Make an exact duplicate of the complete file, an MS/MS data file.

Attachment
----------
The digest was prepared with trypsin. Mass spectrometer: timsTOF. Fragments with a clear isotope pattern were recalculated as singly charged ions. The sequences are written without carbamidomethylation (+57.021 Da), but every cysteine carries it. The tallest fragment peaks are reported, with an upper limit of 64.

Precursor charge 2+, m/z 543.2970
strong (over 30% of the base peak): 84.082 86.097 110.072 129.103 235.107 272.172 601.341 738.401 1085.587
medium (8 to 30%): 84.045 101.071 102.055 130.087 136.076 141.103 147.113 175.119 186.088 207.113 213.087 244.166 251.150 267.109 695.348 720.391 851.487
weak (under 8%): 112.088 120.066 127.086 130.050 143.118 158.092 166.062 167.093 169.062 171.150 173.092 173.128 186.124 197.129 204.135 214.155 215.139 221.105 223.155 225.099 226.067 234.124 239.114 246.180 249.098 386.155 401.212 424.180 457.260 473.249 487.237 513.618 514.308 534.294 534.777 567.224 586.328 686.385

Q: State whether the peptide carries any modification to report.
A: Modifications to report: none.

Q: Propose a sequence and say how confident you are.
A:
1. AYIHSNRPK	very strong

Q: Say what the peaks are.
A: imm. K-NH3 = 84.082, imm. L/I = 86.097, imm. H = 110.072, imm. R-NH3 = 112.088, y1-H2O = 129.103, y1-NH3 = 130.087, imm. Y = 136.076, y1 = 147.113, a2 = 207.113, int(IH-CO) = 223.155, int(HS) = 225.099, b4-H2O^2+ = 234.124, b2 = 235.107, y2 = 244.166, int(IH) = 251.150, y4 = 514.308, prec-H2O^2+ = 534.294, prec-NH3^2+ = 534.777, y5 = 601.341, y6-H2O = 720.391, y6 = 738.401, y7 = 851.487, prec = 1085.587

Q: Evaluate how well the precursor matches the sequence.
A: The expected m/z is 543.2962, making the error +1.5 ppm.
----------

The digest was prepared with trypsin. Mass spectrometer: timsTOF. Fragments with a clear isotope pattern were recalculated as singly charged ions. The sequences are written without carbamidomethylation (+57.021 Da), but every cysteine carries it. The tallest fragment peaks are reported, with an upper limit of 64.

Precursor charge 2+, m/z 543.2970
strong (over 30% of the base peak): 84.082 86.097 110.072 129.103 235.107 272.172 601.341 738.401 1085.587
medium (8 to 30%): 84.045 101.071 102.055 130.087 136.076 141.103 147.113 175.119 186.088 207.113 213.087 244.166 251.150 267.109 695.348 720.391 851.487
weak (under 8%): 112.088 120.066 127.086 130.050 143.118 158.092 166.062 167.093 169.062 171.150 173.092 173.128 186.124 197.129 204.135 214.155 215.139 221.105 223.155 225.099 226.067 234.124 239.114 246.180 249.098 386.155 401.212 424.180 457.260 473.249 487.237 513.618 514.308 534.294 534.777 567.224 586.328 686.385

Q: State whether the peptide carries any modification to report.
A: Modifications to report: none.

Q: Propose a sequence and say how confident you are.
A:
1. AYIHSNRPK	very strong

Q: Say what the peaks are.
A: imm. K-NH3 = 84.082, imm. L/I = 86.097, imm. H = 110.072, imm. R-NH3 = 112.088, y1-H2O = 129.103, y1-NH3 = 130.087, imm. Y = 136.076, y1 = 147.113, a2 = 207.113, int(IH-CO) = 223.155, int(HS) = 225.099, b4-H2O^2+ = 234.124, b2 = 235.107, y2 = 244.166, int(IH) = 251.150, y4 = 514.308, prec-H2O^2+ = 534.294, prec-NH3^2+ = 534.777, y5 = 601.341, y6-H2O = 720.391, y6 = 738.401, y7 = 851.487, prec = 1085.587

Q: Evaluate how well the precursor matches the sequence.
A: The expected m/z is 543.2962, making the error +1.5 ppm.